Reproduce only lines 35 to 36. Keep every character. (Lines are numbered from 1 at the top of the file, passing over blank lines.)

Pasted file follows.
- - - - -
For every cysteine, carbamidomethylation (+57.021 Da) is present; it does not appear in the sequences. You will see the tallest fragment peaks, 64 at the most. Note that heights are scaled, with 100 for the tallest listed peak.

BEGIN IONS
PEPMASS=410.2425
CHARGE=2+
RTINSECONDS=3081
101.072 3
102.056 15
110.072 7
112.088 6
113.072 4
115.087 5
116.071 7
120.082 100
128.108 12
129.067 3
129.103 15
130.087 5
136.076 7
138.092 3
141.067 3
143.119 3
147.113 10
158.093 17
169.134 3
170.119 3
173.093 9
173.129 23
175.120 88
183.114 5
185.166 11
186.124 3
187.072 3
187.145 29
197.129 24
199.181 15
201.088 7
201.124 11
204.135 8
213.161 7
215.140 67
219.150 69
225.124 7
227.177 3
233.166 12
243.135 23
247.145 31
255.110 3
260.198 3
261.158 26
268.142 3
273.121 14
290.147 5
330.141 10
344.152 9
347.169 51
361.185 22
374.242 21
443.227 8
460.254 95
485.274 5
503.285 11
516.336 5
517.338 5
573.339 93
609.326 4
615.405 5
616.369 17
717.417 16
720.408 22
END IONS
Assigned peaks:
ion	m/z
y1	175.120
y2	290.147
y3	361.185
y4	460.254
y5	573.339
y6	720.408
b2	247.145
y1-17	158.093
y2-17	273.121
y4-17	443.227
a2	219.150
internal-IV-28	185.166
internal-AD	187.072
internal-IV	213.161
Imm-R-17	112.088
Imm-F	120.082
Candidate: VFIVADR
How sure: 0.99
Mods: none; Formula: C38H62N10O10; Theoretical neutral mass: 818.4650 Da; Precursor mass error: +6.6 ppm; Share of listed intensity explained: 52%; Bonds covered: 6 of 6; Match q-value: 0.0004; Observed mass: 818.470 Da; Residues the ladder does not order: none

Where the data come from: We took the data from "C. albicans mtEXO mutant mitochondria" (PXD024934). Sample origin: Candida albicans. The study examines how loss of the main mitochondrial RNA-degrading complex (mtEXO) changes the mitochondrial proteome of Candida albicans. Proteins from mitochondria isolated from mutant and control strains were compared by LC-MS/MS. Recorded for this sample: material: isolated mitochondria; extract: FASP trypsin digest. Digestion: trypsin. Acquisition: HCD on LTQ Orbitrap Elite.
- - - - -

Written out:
199.181 15
201.088 7